Although Guide has no overtly erotic scenes, its very premise seemed to grate somewhat against Dev Anand’s established public image. Born out of a host of popular mid-1950s movies such as Paying Guest, CID and Nau Do Gyarah, his screen persona thrived on light-hearted romance. The on-screen Dev was the quintessential city-slicker flirting occasionally with crime and its attendant danger. And on the side with a comely heroine whose dad expectedly was his office boss or who headed the crime syndicate where Dev would rise from underling to lynch-pin before demolishing the mobster’s façade and exposing his nefarious doings. If he was a consummate Gambler (1971) in one scene, Dev also metamorphosed into the ultimate Prem Pujari (1970) in the very next — and never mind if he often appeared to be more interested in the woolly concept of romantic love than in the carnal pursuit of his screen heroine. In contrast, Raju’s romance with the married Rosie in Guide was anything but light-hearted.
Raju’s redemption in the film was an even more serious issue. It invoked spirituality — a tough challenge for any film — and an even redder flag was the complexity of depicting the cruel game Fate plays with Raju as the imposter godman gets trapped into fasting to appease the rain gods. Would Goldie’s script — and Dev Anand’s histrionic abilities — measure up to the challenge? And, even if they did, would the film endear itself to the notoriously fickle audiences?
Propelled by an uncanny sense of destiny, Dev Anand as producer lavished enormous sums of money to achieve top-of-the-line production values for his pet project. As the budget ballooned, industry pundits predicted that only a thunderously favourable viewership would let Guide break even. Earnings would later soar through the box-office roof, as it were — but not before some tense moments immediately after its release. The first few shows left the audience cold and confused. The makers had more or less accepted the flop verdict when, miraculously, the tide turned and people began flocking the theaters. It grew on them, and snowballed into a major countrywide hit — certainly, and by a long way, the biggest ever from the Navketan camp. That year the Bombay monsoon was delayed, and the city was thirsting for rain. And the day Guide — in which the hero fasts unto death for rain — was released, it poured over Bombay. Posters jauntily proclaimed: ‘Guide Brought The Rains!’ Looking back, Dev Anand marveled, “Sometimes, even the elements favor you!”
To his credit, Dev Anand never claimed he knew the precise ingredient that made Guide a runaway success. Aided by hindsight, pundits variously point to its melodious music, its leading lady photographed in stunningly evocative angles and gorgeous colors, its gripping story, the works. Dev Anand himself would say, “There is no mantra, no formula. Something intangible in a film sets off a certain vibration in the audience’s collective mind. And all of a sudden, people are drawn to it.”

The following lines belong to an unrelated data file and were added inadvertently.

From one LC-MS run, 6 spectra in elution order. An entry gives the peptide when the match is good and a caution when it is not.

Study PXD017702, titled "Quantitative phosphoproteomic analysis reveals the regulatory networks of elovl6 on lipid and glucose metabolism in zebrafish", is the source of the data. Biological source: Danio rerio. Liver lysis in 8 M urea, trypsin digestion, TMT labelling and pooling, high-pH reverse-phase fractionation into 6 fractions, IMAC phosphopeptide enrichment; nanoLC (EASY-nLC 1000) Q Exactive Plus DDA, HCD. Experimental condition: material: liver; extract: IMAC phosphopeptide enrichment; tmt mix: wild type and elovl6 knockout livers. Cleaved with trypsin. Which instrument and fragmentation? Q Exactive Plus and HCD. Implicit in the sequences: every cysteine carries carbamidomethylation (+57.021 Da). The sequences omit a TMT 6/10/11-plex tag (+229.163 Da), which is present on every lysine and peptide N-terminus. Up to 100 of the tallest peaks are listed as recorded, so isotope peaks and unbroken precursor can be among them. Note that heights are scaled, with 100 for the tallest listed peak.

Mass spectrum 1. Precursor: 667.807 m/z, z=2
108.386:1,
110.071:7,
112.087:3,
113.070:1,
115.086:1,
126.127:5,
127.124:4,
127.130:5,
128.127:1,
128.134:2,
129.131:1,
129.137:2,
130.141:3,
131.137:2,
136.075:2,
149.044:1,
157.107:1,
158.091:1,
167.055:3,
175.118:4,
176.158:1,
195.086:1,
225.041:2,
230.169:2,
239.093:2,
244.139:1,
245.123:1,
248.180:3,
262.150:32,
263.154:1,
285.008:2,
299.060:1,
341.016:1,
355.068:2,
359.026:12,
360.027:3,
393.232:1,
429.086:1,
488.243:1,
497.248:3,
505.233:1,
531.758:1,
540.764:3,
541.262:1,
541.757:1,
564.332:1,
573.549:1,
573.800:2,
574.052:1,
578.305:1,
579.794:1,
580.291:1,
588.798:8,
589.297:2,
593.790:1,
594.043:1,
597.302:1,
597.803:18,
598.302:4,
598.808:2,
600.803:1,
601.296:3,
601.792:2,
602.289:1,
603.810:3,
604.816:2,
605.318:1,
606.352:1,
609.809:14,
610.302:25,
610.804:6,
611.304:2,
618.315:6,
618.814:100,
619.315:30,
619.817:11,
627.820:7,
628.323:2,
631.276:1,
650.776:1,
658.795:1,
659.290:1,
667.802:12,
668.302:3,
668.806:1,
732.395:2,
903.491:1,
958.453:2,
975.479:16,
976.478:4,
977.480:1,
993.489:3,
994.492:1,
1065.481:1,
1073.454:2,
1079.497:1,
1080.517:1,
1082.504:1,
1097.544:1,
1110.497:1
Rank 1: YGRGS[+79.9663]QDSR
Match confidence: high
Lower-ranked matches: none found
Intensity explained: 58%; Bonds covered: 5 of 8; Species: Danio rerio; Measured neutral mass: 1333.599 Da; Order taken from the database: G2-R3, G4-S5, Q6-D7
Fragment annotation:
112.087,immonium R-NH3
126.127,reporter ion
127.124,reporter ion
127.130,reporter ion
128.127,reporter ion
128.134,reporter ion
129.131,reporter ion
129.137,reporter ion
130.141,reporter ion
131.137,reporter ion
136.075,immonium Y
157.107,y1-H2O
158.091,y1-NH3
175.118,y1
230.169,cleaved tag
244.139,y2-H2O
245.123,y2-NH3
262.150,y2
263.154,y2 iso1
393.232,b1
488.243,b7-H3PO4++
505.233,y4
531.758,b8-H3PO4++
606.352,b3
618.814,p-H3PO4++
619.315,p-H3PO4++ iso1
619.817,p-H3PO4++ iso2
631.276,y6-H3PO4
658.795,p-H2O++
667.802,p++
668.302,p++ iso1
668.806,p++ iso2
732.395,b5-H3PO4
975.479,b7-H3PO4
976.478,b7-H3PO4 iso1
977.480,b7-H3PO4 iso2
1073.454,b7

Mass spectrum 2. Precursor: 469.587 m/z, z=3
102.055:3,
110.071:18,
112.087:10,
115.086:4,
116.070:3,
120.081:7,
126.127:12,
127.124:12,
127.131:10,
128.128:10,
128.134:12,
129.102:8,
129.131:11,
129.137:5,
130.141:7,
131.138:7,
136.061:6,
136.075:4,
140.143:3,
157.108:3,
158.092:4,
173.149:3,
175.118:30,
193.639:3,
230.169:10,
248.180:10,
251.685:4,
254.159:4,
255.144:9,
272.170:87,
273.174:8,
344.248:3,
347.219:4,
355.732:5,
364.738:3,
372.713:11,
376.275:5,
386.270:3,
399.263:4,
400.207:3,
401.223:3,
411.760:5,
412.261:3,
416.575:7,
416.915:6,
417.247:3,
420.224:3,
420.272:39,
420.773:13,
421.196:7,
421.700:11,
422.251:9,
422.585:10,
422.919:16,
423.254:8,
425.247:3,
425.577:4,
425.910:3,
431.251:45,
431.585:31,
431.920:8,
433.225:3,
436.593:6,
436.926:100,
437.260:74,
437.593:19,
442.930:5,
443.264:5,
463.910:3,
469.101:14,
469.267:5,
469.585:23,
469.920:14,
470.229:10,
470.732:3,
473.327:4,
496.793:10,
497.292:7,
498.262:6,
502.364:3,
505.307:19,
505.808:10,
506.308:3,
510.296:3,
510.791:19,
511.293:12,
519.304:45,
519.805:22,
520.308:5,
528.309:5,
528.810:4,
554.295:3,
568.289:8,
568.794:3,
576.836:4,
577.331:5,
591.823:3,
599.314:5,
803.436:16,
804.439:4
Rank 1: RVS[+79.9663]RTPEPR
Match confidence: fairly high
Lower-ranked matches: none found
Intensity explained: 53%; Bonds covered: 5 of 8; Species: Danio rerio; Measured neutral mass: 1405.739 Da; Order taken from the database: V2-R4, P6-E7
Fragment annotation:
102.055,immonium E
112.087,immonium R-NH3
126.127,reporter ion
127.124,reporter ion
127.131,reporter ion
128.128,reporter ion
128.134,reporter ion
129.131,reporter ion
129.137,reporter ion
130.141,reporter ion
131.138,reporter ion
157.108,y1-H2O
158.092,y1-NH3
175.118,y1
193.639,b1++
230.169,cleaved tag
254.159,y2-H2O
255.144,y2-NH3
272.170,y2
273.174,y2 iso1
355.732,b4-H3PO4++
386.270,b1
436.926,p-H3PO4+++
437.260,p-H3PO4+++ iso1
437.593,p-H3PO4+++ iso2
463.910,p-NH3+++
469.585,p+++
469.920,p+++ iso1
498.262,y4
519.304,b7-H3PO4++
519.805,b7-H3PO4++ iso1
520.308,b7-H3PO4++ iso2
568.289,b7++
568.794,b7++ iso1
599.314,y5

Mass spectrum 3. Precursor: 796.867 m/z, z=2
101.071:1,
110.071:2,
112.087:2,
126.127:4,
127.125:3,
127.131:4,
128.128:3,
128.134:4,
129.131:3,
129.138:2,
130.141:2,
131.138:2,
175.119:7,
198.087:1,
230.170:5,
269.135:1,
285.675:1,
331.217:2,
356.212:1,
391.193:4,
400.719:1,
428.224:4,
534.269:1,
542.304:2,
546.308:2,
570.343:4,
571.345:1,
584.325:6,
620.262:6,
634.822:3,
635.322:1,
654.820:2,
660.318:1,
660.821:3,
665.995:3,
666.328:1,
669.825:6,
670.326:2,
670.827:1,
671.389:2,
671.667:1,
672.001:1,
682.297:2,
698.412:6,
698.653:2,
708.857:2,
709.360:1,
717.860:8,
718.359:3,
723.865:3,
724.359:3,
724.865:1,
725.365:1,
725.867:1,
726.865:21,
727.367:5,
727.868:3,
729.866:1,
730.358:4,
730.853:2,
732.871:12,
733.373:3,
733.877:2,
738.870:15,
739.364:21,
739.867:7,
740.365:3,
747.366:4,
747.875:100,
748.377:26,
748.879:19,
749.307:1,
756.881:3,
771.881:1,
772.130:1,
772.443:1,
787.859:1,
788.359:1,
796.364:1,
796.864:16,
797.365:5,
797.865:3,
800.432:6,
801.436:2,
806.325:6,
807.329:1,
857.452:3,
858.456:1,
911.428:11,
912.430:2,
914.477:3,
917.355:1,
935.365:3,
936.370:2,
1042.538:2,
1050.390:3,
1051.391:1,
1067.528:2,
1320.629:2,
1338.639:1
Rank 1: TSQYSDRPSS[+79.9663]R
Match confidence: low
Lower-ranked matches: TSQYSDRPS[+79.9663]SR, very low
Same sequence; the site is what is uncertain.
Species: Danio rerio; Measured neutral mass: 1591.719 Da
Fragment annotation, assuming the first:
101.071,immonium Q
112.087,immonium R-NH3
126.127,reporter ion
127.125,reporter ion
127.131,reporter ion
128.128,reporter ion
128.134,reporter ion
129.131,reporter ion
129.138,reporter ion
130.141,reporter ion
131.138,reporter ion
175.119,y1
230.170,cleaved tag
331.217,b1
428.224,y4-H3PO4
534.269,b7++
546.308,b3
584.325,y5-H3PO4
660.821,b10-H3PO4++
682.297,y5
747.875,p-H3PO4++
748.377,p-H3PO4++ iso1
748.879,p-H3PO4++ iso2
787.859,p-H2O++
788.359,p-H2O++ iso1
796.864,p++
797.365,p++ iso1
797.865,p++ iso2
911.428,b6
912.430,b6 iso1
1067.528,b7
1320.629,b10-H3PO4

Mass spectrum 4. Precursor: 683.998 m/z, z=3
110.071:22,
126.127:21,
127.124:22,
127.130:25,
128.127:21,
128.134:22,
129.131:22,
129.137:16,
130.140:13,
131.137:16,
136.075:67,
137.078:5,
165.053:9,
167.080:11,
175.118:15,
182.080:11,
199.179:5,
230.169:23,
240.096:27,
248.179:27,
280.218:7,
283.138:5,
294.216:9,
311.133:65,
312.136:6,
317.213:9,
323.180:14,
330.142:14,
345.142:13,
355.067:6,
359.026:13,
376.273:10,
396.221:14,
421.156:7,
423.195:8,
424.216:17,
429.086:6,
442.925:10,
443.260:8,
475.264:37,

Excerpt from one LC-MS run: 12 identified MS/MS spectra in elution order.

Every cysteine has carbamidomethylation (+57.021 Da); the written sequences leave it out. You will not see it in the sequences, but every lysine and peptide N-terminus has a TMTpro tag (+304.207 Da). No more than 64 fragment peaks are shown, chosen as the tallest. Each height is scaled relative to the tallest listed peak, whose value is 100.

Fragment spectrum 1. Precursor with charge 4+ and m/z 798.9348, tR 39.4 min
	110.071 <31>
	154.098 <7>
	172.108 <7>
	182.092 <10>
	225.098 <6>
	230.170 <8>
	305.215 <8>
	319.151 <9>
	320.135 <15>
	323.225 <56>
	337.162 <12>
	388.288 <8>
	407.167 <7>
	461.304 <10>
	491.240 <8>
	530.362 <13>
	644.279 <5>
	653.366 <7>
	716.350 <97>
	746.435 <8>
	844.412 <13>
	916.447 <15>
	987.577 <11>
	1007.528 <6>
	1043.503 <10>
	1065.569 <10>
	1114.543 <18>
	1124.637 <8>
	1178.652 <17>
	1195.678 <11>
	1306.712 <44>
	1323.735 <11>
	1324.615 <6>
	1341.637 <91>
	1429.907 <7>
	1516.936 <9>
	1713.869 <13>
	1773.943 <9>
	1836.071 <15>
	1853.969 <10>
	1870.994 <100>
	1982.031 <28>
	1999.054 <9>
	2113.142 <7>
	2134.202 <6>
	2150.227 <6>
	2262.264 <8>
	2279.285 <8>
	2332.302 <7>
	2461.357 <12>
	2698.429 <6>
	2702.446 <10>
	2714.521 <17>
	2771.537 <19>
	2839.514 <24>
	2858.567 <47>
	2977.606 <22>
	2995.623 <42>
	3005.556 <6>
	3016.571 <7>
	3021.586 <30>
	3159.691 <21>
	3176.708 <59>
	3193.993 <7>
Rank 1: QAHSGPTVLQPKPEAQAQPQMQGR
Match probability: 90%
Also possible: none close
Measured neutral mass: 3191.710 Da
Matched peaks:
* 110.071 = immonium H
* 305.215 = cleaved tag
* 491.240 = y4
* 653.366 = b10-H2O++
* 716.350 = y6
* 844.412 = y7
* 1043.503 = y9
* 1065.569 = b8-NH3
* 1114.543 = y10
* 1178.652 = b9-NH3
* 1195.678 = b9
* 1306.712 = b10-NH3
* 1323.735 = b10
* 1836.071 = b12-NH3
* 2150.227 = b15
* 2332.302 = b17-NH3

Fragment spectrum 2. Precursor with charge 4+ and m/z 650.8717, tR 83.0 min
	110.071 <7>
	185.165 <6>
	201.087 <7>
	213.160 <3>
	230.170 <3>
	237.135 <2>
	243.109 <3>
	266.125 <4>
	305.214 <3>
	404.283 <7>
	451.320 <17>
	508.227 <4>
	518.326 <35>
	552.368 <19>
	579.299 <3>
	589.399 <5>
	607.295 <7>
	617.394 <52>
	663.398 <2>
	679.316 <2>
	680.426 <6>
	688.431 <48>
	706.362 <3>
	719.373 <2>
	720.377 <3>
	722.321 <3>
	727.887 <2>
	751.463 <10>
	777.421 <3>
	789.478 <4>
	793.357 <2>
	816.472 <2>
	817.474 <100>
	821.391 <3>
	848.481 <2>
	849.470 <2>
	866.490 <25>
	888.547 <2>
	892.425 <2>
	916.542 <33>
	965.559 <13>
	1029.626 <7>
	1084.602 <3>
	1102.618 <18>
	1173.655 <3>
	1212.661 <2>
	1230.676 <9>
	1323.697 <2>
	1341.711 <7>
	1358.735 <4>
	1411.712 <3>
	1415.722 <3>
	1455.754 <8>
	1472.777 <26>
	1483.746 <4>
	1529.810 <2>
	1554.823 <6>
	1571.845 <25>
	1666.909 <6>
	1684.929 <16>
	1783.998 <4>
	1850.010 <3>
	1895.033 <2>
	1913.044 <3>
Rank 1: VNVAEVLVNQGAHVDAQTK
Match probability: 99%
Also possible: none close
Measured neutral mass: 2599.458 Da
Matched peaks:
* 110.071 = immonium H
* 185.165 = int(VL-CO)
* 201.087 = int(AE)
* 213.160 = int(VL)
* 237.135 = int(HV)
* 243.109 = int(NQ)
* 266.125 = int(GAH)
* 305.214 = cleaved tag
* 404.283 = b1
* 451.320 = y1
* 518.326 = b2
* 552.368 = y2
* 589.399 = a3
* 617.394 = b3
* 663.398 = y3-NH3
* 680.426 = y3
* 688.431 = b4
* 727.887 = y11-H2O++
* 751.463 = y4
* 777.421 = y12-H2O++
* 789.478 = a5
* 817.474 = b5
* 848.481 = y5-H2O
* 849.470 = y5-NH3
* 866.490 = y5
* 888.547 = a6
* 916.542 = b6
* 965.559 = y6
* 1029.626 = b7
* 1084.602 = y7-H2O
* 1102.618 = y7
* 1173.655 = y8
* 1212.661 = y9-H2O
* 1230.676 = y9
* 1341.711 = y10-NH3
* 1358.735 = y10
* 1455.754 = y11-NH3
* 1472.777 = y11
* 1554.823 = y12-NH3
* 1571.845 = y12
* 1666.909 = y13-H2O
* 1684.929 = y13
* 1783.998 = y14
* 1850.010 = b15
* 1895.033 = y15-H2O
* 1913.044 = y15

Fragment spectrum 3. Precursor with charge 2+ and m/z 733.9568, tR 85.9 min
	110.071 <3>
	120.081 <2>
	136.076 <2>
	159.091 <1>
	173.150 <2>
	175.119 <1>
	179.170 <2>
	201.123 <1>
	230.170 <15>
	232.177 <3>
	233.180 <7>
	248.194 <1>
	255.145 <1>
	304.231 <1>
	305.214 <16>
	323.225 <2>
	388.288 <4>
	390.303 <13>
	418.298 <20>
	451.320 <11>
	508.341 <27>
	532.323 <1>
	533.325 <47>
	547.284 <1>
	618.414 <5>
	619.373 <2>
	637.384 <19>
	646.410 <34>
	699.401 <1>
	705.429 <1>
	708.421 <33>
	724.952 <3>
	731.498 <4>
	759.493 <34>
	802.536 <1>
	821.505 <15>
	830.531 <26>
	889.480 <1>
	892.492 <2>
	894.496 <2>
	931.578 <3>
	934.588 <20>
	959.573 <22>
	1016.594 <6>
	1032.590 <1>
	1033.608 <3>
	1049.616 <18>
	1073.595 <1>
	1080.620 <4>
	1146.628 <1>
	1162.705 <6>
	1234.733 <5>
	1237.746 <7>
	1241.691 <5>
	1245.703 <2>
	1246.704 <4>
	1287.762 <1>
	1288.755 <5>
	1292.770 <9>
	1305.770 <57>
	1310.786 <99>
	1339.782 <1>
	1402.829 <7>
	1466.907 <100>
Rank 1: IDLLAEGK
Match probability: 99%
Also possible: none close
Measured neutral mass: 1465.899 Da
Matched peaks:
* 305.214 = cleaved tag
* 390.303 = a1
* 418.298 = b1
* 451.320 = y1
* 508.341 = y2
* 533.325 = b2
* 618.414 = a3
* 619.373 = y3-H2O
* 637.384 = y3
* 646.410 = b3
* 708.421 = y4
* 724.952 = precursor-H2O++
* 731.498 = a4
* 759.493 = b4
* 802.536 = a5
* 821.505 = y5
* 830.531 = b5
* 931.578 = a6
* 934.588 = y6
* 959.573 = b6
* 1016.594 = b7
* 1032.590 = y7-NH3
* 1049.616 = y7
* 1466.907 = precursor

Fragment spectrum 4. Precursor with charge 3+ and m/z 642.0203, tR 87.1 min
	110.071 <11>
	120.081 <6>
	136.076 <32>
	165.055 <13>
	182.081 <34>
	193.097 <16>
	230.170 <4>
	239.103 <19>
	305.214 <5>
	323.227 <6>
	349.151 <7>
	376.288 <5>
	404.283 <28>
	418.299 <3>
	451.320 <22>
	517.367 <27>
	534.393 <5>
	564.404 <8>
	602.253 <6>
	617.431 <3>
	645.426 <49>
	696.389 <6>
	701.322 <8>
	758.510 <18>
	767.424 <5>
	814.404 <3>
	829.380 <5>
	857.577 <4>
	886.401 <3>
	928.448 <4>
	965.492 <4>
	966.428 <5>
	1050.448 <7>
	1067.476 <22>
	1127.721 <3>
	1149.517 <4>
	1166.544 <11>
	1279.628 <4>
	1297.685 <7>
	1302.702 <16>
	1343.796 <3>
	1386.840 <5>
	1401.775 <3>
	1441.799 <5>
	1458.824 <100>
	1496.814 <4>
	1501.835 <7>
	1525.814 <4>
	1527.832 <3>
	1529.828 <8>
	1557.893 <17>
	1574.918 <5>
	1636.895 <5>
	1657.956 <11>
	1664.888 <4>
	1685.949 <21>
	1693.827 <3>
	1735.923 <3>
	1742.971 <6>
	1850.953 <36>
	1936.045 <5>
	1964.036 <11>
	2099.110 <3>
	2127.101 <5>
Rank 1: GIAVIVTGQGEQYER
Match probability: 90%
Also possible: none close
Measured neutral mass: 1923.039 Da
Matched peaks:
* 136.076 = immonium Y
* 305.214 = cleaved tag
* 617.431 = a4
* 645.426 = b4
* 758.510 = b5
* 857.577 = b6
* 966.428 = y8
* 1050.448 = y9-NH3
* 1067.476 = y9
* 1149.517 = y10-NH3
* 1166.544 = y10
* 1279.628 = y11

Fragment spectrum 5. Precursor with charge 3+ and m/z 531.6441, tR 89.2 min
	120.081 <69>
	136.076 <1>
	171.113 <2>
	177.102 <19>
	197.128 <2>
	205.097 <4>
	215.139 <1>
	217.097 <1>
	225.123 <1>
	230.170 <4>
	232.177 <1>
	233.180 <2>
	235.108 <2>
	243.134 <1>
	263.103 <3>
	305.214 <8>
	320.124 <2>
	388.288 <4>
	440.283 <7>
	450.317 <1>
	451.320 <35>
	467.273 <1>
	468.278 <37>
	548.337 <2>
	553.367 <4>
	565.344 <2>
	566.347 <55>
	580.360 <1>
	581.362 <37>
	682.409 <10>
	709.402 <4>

Of Dev Anand’s unerring instinct as a producer however, he could almost always be sure. Relying on anything else, he once asserted, is even more dangerous. Unfortunately, this magical prescient quality deserted him when he reached for the directorial reins. His films as director — the later ones in particular — were embarrassingly shoddy in technique, and ridiculously amateurish in content. Sadly, he had risen to the level of his incompetence.
Those who knew him off-screen never failed to be impressed by Dev Anand’s boundless energy. I am no exception. When I interviewed this screen legend on the eve of his 80th birthday, the sprightly old man — black wig, red scarf and all — was busy in his office, furiously planning two films to be made in the United States (they never materialized), besides writing his memoirs (they did, as his autobiography Romancing With Life). Throughout the interview which lasted five hours, an animated Dev Anand was apt to spring up from his chair to emphasize a point as he unspooled his life and times. And I remember writing in the intro to the published interview: “Outside, Mumbai was depressingly grey and wet. But it was clear it would take much more than a mere monsoon to dampen the man’s spirit.”
It finally took nothing less than death to stop him.